Next up is the creative part, the ‘Ideation’ phase. Now it’s time to come up with creative ideas and to encourage each other to identify a broad spectrum of possible solutions to the defined problem or opportunity. How about introducing a circular purchasing criteria into contracting, or making a circular case database accessible to suppliers? Anything is possible, diverge as much as possible. These spontaneous ideas are the seeds for the ultimate, practically useful ideas in the ‘Prototypes’ phase.

By prototyping some ideas (through sketching, storyboarding …) – and presenting them to your customer, value chain partner or expert for feedback – you will eventually be able to present workable solutions, ready to be pitched. Always wanted to end your circular bootcamp with real-life circular economy pitches? The Ellen MacArthur Foundation recently launched a circular pitch guide, filled with useful tips!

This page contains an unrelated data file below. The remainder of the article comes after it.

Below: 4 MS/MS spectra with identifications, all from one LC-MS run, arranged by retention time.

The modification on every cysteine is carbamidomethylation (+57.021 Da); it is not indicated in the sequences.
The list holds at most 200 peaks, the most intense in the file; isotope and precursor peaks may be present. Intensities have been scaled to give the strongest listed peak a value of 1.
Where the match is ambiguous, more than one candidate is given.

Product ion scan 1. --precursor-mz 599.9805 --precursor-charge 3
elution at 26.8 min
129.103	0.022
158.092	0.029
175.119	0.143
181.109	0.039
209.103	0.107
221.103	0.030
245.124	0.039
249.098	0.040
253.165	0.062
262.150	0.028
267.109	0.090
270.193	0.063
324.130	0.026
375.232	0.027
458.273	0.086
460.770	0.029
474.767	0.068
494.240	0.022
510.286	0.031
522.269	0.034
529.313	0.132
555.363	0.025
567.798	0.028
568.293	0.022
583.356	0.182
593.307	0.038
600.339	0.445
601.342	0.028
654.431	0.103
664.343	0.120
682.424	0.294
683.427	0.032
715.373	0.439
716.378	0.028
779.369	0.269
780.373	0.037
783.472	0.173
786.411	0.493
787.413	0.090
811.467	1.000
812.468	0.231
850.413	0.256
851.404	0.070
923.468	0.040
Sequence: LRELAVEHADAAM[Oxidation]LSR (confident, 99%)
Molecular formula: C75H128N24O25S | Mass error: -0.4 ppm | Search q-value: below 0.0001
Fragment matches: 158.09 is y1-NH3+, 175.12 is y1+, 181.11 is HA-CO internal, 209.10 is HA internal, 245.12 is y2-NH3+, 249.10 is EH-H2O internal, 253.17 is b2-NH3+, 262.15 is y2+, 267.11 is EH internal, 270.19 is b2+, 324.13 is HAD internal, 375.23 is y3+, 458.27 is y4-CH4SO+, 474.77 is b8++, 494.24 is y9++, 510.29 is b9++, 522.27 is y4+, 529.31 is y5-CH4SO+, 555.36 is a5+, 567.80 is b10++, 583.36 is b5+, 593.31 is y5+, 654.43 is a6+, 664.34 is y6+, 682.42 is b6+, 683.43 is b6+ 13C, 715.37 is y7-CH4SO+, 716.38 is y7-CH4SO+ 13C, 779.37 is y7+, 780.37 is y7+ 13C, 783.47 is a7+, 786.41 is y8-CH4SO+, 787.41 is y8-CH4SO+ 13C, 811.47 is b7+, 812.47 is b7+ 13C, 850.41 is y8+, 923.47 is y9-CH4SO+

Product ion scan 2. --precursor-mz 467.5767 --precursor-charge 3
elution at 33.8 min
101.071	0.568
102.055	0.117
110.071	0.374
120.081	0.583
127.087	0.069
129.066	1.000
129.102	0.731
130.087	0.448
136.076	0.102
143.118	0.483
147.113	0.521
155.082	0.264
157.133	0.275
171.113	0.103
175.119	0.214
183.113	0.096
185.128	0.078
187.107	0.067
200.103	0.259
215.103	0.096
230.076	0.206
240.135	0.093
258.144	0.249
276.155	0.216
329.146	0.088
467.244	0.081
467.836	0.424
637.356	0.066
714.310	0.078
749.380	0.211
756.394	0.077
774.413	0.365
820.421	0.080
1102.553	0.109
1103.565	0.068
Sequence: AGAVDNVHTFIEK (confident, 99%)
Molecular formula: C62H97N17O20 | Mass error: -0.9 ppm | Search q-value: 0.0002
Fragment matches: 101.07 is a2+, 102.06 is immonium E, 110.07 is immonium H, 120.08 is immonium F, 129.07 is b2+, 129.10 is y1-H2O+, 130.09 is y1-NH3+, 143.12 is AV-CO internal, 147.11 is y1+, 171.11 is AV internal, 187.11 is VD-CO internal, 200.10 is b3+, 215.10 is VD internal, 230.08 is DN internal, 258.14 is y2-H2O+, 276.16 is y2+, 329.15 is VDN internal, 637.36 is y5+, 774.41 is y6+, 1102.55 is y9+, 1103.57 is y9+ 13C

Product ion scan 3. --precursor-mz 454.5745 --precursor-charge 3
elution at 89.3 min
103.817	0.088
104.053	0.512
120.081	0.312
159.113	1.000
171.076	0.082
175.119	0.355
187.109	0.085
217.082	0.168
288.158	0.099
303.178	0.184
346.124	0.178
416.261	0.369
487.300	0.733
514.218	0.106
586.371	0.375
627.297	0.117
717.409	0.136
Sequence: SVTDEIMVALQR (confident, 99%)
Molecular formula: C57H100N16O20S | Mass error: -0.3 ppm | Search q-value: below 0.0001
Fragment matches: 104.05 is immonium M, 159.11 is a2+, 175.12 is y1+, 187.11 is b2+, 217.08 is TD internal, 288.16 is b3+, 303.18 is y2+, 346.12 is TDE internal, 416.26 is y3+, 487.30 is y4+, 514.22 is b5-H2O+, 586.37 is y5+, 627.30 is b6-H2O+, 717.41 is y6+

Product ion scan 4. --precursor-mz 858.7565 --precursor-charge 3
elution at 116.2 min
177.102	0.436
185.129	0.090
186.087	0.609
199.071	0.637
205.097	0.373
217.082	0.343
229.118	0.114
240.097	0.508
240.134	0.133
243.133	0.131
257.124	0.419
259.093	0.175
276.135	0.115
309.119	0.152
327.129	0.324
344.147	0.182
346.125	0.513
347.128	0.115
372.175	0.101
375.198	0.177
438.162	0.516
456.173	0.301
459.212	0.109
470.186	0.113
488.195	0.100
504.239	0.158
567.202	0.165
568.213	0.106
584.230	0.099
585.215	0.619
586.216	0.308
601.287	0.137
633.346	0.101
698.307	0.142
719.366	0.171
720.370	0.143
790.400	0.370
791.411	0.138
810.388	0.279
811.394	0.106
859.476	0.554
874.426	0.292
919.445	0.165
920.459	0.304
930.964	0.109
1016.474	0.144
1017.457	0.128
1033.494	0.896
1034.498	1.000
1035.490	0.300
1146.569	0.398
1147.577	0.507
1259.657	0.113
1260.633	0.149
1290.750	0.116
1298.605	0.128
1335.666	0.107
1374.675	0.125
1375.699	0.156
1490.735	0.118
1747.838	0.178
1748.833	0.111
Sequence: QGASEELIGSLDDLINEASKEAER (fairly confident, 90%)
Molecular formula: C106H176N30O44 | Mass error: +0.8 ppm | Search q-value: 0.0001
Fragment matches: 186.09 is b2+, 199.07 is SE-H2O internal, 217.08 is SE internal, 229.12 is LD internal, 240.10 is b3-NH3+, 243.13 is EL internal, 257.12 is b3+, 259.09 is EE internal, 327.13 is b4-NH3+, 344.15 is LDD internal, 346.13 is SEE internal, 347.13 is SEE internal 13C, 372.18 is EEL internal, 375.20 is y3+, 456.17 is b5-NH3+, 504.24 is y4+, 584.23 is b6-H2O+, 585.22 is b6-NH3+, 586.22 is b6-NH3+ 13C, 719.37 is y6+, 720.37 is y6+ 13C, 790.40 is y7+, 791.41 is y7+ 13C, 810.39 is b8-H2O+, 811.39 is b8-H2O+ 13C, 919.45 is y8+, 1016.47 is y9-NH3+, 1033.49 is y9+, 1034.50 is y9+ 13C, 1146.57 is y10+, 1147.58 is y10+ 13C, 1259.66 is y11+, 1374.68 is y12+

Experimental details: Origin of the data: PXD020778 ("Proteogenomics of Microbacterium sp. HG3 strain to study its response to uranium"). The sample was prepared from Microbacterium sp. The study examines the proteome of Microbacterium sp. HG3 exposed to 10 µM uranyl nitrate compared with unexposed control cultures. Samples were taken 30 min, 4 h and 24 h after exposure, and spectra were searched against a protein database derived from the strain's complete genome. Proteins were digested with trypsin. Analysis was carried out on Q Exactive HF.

Möbius consultant Justine Tytgat together with teammates during the VUB Design Thinking Bootcamp

This type of 1 or 2-day Design Thinking bootcamp, bringing together people from different departments and with different perspectives, is sure to speed up your transition to a circular business. Design Thinking offers a range of highly formatted tools that deliver a sense of security and guidance. This makes it easier for your colleagues to become circular innovators. The ideas generated and tested during this type of bootcamp help you lay the basis for a circular economy action plan & pilots, ready to be pitched to senior leadership. Moreover, involving colleagues in the process of generating ideas, will help you win internal support for your circular economy ambitions.

Good luck!

Thanks for reading